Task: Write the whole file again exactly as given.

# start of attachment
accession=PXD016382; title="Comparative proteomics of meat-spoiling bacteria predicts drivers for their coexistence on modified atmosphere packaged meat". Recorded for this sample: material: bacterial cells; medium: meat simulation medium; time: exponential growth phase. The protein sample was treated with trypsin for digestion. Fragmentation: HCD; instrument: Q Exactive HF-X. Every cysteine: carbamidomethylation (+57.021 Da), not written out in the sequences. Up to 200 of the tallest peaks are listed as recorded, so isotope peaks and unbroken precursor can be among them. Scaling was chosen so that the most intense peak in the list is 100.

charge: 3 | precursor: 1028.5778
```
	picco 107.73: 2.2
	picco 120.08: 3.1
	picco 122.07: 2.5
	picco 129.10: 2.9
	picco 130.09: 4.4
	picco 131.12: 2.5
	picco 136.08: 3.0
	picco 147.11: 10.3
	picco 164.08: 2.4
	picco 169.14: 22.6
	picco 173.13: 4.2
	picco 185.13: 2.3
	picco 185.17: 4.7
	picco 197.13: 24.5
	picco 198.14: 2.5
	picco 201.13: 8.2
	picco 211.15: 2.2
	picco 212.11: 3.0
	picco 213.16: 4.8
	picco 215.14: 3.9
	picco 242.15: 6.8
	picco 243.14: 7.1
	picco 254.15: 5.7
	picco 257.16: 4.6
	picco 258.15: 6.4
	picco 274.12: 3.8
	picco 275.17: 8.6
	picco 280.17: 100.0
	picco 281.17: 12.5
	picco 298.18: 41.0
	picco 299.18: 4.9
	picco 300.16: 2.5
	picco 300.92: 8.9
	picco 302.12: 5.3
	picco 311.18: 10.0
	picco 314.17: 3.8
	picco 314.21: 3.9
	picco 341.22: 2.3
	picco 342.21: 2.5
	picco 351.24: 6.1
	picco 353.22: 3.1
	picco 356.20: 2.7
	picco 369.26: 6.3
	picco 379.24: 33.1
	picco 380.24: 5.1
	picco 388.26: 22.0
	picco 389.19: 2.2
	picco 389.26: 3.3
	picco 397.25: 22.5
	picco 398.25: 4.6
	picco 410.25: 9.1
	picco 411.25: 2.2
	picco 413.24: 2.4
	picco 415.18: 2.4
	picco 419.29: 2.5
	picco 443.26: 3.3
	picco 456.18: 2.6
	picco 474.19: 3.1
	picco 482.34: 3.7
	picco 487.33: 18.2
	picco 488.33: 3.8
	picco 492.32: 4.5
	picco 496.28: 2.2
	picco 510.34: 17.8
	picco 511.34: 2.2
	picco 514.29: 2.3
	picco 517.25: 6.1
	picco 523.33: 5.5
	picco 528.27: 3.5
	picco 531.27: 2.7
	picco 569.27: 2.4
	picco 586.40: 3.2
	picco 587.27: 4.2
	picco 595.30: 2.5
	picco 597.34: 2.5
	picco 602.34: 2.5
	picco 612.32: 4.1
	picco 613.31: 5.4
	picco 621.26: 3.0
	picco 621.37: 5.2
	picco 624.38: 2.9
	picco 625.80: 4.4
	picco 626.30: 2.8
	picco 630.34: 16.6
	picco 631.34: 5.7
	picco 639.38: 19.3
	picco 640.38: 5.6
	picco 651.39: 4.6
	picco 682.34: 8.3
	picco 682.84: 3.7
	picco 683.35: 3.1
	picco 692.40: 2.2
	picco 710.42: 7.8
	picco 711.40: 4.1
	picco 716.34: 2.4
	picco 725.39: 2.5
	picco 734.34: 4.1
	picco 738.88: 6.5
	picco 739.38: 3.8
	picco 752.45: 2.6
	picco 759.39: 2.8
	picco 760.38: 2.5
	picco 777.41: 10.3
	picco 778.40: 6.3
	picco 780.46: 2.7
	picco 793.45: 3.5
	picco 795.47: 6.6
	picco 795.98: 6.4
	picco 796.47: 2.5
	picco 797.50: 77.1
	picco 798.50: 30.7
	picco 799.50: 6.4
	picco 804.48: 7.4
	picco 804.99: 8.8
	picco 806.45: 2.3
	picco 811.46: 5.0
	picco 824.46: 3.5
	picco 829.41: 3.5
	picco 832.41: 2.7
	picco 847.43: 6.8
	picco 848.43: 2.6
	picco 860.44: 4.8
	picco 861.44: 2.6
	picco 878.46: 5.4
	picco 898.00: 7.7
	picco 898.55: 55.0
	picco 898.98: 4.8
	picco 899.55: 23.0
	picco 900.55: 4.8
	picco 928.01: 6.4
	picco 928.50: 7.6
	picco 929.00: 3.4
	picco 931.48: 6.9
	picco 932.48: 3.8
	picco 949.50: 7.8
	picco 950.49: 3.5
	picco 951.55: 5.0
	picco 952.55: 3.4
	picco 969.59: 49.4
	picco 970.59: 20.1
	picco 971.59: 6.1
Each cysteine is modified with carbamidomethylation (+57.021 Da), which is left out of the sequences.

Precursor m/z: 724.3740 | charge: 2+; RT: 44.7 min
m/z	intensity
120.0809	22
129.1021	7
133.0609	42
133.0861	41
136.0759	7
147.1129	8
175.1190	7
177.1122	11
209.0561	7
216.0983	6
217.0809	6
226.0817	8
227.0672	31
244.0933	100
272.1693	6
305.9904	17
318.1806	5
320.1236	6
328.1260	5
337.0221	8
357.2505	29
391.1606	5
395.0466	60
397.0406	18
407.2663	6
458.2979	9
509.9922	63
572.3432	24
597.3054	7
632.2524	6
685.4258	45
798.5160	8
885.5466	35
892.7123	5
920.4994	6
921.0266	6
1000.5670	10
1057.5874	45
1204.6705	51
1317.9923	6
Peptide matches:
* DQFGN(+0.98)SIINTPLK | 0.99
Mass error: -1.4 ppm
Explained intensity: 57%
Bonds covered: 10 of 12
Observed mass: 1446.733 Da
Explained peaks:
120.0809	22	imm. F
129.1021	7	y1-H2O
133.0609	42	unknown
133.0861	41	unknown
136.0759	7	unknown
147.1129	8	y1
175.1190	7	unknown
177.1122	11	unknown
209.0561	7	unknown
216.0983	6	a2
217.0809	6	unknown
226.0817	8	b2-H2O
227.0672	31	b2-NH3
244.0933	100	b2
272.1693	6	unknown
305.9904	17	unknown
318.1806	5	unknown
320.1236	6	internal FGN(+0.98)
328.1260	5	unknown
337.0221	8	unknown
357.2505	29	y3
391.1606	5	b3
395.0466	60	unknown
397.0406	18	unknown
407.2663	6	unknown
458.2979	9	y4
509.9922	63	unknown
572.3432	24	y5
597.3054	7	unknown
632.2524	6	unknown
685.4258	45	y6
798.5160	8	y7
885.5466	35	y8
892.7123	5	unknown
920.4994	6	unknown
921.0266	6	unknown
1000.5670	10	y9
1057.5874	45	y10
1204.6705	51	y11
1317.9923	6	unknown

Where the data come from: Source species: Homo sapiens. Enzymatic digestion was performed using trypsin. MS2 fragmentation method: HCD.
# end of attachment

accession=PXD016382; title="Comparative proteomics of meat-spoiling bacteria predicts drivers for their coexistence on modified atmosphere packaged meat". Recorded for this sample: material: bacterial cells; medium: meat simulation medium; time: exponential growth phase. The protein sample was treated with trypsin for digestion. Fragmentation: HCD; instrument: Q Exactive HF-X. Every cysteine: carbamidomethylation (+57.021 Da), not written out in the sequences. Up to 200 of the tallest peaks are listed as recorded, so isotope peaks and unbroken precursor can be among them. Scaling was chosen so that the most intense peak in the list is 100.

charge: 3 | precursor: 1028.5778
```
	picco 107.73: 2.2
	picco 120.08: 3.1
	picco 122.07: 2.5
	picco 129.10: 2.9
	picco 130.09: 4.4
	picco 131.12: 2.5
	picco 136.08: 3.0
	picco 147.11: 10.3
	picco 164.08: 2.4
	picco 169.14: 22.6
	picco 173.13: 4.2
	picco 185.13: 2.3
	picco 185.17: 4.7
	picco 197.13: 24.5
	picco 198.14: 2.5
	picco 201.13: 8.2
	picco 211.15: 2.2
	picco 212.11: 3.0
	picco 213.16: 4.8
	picco 215.14: 3.9
	picco 242.15: 6.8
	picco 243.14: 7.1
	picco 254.15: 5.7
	picco 257.16: 4.6
	picco 258.15: 6.4
	picco 274.12: 3.8
	picco 275.17: 8.6
	picco 280.17: 100.0
	picco 281.17: 12.5
	picco 298.18: 41.0
	picco 299.18: 4.9
	picco 300.16: 2.5
	picco 300.92: 8.9
	picco 302.12: 5.3
	picco 311.18: 10.0
	picco 314.17: 3.8
	picco 314.21: 3.9
	picco 341.22: 2.3
	picco 342.21: 2.5
	picco 351.24: 6.1
	picco 353.22: 3.1
	picco 356.20: 2.7
	picco 369.26: 6.3
	picco 379.24: 33.1
	picco 380.24: 5.1
	picco 388.26: 22.0
	picco 389.19: 2.2
	picco 389.26: 3.3
	picco 397.25: 22.5
	picco 398.25: 4.6
	picco 410.25: 9.1
	picco 411.25: 2.2
	picco 413.24: 2.4
	picco 415.18: 2.4
	picco 419.29: 2.5
	picco 443.26: 3.3
	picco 456.18: 2.6
	picco 474.19: 3.1
	picco 482.34: 3.7
	picco 487.33: 18.2
	picco 488.33: 3.8
	picco 492.32: 4.5
	picco 496.28: 2.2
	picco 510.34: 17.8
	picco 511.34: 2.2
	picco 514.29: 2.3
	picco 517.25: 6.1
	picco 523.33: 5.5
	picco 528.27: 3.5
	picco 531.27: 2.7
	picco 569.27: 2.4
	picco 586.40: 3.2
	picco 587.27: 4.2
	picco 595.30: 2.5
	picco 597.34: 2.5
	picco 602.34: 2.5
	picco 612.32: 4.1
	picco 613.31: 5.4
	picco 621.26: 3.0
	picco 621.37: 5.2
	picco 624.38: 2.9
	picco 625.80: 4.4
	picco 626.30: 2.8
	picco 630.34: 16.6
	picco 631.34: 5.7
	picco 639.38: 19.3
	picco 640.38: 5.6
	picco 651.39: 4.6
	picco 682.34: 8.3
	picco 682.84: 3.7
	picco 683.35: 3.1
	picco 692.40: 2.2
	picco 710.42: 7.8
	picco 711.40: 4.1
	picco 716.34: 2.4
	picco 725.39: 2.5
	picco 734.34: 4.1
	picco 738.88: 6.5
	picco 739.38: 3.8
	picco 752.45: 2.6
	picco 759.39: 2.8
	picco 760.38: 2.5
	picco 777.41: 10.3
	picco 778.40: 6.3
	picco 780.46: 2.7
	picco 793.45: 3.5
	picco 795.47: 6.6
	picco 795.98: 6.4
	picco 796.47: 2.5
	picco 797.50: 77.1
	picco 798.50: 30.7
	picco 799.50: 6.4
	picco 804.48: 7.4
	picco 804.99: 8.8
	picco 806.45: 2.3
	picco 811.46: 5.0
	picco 824.46: 3.5
	picco 829.41: 3.5
	picco 832.41: 2.7
	picco 847.43: 6.8
	picco 848.43: 2.6
	picco 860.44: 4.8
	picco 861.44: 2.6
	picco 878.46: 5.4
	picco 898.00: 7.7
	picco 898.55: 55.0
	picco 898.98: 4.8
	picco 899.55: 23.0
	picco 900.55: 4.8
	picco 928.01: 6.4
	picco 928.50: 7.6
	picco 929.00: 3.4
	picco 931.48: 6.9
	picco 932.48: 3.8
	picco 949.50: 7.8
	picco 950.49: 3.5
	picco 951.55: 5.0
	picco 952.55: 3.4
	picco 969.59: 49.4
	picco 970.59: 20.1
	picco 971.59: 6.1
Each cysteine is modified with carbamidomethylation (+57.021 Da), which is left out of the sequences.

Precursor m/z: 724.3740 | charge: 2+; RT: 44.7 min
m/z	intensity
120.0809	22
129.1021	7
133.0609	42
133.0861	41
136.0759	7
147.1129	8
175.1190	7
177.1122	11
209.0561	7
216.0983	6
217.0809	6
226.0817	8
227.0672	31
244.0933	100
272.1693	6
305.9904	17
318.1806	5
320.1236	6
328.1260	5
337.0221	8
357.2505	29
391.1606	5
395.0466	60
397.0406	18
407.2663	6
458.2979	9
509.9922	63
572.3432	24
597.3054	7
632.2524	6
685.4258	45
798.5160	8
885.5466	35
892.7123	5
920.4994	6
921.0266	6
1000.5670	10
1057.5874	45
1204.6705	51
1317.9923	6
Peptide matches:
* DQFGN(+0.98)SIINTPLK | 0.99
Mass error: -1.4 ppm
Explained intensity: 57%
Bonds covered: 10 of 12
Observed mass: 1446.733 Da
Explained peaks:
120.0809	22	imm. F
129.1021	7	y1-H2O
133.0609	42	unknown
133.0861	41	unknown
136.0759	7	unknown
147.1129	8	y1
175.1190	7	unknown
177.1122	11	unknown
209.0561	7	unknown
216.0983	6	a2
217.0809	6	unknown
226.0817	8	b2-H2O
227.0672	31	b2-NH3
244.0933	100	b2
272.1693	6	unknown
305.9904	17	unknown
318.1806	5	unknown
320.1236	6	internal FGN(+0.98)
328.1260	5	unknown
337.0221	8	unknown
357.2505	29	y3
391.1606	5	b3
395.0466	60	unknown
397.0406	18	unknown
407.2663	6	unknown
458.2979	9	y4
509.9922	63	unknown
572.3432	24	y5
597.3054	7	unknown
632.2524	6	unknown
685.4258	45	y6
798.5160	8	y7
885.5466	35	y8
892.7123	5	unknown
920.4994	6	unknown
921.0266	6	unknown
1000.5670	10	y9
1057.5874	45	y10
1204.6705	51	y11
1317.9923	6	unknown

Where the data come from: Source species: Homo sapiens. Enzymatic digestion was performed using trypsin. MS2 fragmentation method: HCD.